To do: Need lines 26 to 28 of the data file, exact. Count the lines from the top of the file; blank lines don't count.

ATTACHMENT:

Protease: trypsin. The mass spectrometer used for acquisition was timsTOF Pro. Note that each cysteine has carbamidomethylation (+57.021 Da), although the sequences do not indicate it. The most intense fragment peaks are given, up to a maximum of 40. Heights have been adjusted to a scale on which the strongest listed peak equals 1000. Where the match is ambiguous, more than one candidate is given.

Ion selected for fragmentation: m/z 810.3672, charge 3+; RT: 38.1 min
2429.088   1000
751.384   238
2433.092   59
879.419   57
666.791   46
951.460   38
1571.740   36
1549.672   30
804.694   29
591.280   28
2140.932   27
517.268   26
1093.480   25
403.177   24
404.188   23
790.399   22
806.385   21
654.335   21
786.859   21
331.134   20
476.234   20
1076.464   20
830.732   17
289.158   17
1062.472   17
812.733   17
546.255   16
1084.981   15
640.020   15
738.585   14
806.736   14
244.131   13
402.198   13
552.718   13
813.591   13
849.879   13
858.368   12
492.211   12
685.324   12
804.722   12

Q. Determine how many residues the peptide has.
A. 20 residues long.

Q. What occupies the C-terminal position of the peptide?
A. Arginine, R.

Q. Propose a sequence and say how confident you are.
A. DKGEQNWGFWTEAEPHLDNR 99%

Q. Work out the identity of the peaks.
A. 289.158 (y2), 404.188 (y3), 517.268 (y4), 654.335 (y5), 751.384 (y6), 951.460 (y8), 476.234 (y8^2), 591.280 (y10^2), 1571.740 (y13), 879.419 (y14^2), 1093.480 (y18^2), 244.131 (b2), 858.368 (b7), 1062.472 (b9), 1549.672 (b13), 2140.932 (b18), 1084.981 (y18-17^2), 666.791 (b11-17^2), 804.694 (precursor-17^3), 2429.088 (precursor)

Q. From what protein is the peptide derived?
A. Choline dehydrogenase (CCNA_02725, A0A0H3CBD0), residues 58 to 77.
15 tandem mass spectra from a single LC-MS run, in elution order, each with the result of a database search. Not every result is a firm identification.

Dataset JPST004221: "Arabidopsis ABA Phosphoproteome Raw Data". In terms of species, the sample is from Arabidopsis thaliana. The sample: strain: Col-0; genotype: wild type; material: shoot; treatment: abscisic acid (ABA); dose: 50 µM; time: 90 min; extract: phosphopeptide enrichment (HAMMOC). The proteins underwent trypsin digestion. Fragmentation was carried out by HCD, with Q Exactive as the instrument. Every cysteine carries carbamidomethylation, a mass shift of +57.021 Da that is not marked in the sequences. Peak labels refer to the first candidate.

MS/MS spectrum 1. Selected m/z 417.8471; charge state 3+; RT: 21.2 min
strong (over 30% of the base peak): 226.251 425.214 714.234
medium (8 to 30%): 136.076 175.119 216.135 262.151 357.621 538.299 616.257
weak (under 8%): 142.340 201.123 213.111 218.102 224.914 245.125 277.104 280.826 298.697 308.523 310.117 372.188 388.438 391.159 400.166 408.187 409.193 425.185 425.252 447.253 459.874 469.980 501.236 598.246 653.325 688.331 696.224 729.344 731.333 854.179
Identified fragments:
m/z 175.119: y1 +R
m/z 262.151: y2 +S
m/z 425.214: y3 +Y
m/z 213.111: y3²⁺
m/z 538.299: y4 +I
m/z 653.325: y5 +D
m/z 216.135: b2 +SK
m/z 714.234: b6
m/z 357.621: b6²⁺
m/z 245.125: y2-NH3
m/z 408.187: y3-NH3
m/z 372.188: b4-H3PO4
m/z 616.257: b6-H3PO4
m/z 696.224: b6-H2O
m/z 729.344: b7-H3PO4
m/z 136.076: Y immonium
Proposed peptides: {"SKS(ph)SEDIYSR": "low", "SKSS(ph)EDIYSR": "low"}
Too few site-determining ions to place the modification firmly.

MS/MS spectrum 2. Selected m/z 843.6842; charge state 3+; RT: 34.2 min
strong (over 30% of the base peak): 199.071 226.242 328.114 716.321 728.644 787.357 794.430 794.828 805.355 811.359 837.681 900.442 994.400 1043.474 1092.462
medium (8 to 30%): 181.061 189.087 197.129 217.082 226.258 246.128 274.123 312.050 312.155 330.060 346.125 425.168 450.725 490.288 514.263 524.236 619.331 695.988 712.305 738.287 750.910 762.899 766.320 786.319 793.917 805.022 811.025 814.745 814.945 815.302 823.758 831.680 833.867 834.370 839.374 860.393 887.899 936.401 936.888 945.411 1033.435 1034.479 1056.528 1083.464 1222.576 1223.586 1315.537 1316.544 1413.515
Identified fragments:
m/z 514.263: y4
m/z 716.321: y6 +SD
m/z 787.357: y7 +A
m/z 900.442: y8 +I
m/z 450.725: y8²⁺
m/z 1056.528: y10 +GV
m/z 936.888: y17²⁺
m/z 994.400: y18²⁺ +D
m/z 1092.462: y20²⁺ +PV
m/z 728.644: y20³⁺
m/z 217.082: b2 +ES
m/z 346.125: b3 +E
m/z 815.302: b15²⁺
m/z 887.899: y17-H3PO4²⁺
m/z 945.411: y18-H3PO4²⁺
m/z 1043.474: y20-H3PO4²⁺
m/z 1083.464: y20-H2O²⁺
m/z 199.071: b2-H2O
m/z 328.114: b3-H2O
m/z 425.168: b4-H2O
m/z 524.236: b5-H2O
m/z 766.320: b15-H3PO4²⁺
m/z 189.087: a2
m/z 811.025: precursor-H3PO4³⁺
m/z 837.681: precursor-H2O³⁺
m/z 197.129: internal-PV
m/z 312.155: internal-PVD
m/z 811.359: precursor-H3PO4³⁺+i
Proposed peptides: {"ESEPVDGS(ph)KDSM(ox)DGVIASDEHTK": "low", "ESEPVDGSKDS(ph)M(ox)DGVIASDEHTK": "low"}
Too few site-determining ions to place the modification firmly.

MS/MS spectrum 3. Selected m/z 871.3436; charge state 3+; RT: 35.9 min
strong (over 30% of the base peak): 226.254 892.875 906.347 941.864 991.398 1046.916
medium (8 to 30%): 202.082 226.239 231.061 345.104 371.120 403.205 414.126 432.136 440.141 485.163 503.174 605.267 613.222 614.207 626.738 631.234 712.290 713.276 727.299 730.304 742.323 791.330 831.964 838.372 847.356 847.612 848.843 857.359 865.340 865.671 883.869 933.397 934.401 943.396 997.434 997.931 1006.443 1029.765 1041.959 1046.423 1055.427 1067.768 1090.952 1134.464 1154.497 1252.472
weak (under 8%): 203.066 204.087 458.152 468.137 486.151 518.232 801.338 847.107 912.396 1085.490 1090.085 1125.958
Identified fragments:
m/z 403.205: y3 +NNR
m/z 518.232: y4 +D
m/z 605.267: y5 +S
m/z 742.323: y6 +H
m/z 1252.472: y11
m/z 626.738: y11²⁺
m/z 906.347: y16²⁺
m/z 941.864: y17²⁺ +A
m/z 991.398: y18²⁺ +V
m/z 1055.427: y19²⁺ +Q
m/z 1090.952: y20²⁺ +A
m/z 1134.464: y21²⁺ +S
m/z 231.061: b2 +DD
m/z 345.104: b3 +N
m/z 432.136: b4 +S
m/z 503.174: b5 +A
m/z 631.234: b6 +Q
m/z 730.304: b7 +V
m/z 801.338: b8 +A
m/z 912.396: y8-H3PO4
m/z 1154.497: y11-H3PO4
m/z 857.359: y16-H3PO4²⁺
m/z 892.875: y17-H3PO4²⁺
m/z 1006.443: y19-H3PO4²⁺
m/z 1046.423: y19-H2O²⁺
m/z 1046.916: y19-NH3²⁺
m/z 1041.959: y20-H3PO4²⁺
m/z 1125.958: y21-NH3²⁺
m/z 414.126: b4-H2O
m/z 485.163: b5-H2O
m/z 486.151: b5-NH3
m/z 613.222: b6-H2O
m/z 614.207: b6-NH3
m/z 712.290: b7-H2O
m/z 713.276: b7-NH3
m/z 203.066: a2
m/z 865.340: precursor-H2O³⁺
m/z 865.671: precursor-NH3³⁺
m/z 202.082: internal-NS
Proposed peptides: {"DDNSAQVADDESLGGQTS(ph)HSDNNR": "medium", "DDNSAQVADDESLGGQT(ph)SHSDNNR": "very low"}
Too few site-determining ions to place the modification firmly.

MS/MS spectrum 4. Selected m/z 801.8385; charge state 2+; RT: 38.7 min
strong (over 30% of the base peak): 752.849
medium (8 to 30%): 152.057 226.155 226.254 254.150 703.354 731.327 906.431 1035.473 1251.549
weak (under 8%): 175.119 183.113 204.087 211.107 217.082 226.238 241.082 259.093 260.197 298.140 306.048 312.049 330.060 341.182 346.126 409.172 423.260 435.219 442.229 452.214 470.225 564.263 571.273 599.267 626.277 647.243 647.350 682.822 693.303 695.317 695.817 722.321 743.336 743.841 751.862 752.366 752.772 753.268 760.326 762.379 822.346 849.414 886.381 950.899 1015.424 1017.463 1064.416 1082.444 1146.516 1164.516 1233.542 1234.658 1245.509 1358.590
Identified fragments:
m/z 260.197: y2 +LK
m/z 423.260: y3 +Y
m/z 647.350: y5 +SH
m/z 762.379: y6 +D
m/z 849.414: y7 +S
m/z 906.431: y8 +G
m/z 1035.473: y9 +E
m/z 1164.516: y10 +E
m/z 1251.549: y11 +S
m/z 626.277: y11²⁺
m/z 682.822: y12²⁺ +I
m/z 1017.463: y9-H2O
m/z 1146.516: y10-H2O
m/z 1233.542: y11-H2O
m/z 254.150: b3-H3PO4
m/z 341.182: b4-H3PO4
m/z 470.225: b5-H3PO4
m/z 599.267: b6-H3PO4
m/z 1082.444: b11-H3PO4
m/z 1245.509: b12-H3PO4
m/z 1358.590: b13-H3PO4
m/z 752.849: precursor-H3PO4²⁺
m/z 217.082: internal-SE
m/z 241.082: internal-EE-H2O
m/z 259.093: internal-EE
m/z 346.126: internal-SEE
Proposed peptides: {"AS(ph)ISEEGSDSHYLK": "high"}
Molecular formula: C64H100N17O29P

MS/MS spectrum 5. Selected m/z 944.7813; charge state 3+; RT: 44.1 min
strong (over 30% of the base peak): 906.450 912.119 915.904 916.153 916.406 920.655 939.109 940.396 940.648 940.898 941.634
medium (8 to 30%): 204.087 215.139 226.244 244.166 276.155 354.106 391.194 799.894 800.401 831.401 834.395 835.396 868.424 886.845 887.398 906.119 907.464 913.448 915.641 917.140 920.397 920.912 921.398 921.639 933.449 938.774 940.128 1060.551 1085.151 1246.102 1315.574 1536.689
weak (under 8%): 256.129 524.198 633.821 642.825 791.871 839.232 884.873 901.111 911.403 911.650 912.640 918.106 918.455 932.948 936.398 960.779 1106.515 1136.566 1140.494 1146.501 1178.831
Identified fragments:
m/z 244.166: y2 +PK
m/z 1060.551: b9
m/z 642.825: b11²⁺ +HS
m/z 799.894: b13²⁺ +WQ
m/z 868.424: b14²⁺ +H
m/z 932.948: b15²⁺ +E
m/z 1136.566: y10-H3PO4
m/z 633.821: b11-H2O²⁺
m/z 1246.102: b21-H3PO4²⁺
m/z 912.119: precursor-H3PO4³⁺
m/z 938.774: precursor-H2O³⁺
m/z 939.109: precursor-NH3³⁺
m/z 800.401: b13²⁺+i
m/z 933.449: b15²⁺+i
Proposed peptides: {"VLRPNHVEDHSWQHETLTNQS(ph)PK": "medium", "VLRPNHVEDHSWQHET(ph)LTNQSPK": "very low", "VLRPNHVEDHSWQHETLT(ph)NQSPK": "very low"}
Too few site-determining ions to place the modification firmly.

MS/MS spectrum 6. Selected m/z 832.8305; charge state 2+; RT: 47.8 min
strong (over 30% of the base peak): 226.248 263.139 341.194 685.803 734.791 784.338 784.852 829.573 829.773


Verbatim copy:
289.158   17
1062.472   17
812.733   17